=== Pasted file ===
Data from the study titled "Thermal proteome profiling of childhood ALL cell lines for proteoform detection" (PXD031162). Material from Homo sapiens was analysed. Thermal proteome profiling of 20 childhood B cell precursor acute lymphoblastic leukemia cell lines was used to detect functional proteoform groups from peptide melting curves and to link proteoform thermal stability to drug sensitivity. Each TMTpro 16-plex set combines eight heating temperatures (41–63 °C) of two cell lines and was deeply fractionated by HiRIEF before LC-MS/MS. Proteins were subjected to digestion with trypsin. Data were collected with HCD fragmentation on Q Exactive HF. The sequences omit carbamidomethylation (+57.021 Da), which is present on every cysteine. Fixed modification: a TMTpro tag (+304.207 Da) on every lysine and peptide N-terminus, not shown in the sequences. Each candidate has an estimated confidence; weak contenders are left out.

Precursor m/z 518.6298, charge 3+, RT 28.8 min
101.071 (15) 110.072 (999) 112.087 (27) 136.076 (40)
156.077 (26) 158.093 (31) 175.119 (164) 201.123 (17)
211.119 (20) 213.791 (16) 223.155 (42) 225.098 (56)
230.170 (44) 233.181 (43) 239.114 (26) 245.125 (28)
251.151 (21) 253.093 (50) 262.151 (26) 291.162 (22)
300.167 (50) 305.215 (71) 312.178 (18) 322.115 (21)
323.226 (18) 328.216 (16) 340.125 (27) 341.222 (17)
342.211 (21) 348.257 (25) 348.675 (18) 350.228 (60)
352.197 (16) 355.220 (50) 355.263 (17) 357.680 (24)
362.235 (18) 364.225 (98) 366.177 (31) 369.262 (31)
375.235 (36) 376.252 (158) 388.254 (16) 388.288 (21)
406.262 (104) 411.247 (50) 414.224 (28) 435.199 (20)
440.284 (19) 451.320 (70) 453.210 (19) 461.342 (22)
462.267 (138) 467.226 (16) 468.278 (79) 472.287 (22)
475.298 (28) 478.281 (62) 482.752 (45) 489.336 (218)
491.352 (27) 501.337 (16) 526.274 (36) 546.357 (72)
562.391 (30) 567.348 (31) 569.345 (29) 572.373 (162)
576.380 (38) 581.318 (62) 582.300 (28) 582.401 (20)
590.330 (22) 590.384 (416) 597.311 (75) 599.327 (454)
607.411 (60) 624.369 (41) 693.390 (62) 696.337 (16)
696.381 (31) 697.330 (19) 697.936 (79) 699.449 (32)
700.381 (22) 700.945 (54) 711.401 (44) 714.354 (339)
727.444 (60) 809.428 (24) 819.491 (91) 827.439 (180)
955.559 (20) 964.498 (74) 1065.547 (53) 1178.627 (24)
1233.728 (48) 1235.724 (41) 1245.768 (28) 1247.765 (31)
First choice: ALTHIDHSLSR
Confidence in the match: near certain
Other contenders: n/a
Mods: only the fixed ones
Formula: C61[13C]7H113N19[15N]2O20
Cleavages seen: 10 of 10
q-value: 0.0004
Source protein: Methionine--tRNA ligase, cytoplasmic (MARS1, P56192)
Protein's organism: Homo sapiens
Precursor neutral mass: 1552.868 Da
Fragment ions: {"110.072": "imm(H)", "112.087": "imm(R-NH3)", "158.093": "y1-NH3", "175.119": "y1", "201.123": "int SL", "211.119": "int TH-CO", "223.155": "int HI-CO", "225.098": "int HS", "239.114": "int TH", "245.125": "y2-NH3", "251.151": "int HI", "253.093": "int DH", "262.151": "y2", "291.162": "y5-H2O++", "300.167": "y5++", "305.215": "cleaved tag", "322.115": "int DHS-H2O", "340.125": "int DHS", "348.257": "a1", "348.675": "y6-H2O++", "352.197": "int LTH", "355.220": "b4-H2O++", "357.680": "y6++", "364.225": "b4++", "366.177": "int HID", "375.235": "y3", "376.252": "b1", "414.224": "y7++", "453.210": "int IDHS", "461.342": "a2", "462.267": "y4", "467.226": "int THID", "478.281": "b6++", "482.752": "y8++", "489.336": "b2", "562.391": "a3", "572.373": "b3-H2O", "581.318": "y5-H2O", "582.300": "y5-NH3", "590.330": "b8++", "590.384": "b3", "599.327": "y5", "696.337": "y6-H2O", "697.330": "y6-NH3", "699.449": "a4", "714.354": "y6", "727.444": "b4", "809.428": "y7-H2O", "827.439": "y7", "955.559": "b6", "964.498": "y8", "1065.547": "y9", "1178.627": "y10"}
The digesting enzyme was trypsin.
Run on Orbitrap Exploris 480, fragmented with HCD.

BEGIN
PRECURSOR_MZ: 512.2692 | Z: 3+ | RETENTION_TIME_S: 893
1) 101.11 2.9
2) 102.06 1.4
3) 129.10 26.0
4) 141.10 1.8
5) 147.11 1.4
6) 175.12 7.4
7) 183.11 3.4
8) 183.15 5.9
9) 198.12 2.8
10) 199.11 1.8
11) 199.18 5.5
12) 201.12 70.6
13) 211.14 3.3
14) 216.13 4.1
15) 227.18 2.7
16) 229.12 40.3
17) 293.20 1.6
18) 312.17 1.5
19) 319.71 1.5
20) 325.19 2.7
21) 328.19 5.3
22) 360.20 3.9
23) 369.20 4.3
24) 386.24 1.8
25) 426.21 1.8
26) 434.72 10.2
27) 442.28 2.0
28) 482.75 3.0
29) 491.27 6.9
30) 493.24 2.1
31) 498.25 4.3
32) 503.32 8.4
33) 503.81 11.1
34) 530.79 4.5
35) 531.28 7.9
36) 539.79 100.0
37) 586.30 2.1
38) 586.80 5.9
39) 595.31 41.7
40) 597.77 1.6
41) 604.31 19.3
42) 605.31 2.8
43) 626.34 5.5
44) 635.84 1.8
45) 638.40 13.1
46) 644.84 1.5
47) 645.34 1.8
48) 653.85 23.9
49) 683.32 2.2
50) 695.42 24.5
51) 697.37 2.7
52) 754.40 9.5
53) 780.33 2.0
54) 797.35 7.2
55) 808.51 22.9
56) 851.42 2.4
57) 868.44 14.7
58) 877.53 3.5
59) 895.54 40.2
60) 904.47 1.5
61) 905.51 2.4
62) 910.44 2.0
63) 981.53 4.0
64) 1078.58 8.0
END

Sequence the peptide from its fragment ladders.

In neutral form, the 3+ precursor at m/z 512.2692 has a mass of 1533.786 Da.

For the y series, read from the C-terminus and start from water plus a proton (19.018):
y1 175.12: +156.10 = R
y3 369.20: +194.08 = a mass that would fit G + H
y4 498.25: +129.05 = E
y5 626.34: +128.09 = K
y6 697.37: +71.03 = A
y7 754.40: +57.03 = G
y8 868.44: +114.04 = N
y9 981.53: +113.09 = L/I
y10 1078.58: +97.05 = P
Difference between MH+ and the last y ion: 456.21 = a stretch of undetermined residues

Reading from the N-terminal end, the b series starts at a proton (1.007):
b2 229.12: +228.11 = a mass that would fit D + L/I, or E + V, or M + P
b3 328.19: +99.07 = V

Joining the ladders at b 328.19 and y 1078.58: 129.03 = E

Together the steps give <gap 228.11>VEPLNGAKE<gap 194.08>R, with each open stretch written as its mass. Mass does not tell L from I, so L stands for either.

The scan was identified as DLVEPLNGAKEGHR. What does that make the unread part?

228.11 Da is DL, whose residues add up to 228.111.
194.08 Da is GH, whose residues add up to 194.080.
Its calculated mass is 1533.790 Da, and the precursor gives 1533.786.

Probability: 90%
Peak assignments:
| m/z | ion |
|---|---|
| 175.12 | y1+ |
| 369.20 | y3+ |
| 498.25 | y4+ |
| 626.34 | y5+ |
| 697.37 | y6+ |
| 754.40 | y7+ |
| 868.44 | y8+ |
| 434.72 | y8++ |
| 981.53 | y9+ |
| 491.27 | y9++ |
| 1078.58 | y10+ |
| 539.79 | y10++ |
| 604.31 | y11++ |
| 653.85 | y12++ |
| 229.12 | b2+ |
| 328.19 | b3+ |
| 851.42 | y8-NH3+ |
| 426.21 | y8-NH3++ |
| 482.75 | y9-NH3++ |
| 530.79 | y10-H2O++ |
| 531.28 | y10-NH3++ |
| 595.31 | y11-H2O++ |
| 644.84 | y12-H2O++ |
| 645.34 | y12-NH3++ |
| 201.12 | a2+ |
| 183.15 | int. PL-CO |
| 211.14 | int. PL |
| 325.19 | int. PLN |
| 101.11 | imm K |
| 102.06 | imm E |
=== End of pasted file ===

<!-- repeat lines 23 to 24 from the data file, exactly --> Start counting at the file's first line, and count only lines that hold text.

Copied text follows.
696.381 (31) 697.330 (19) 697.936 (79) 699.449 (32)
700.381 (22) 700.945 (54) 711.401 (44) 714.354 (339)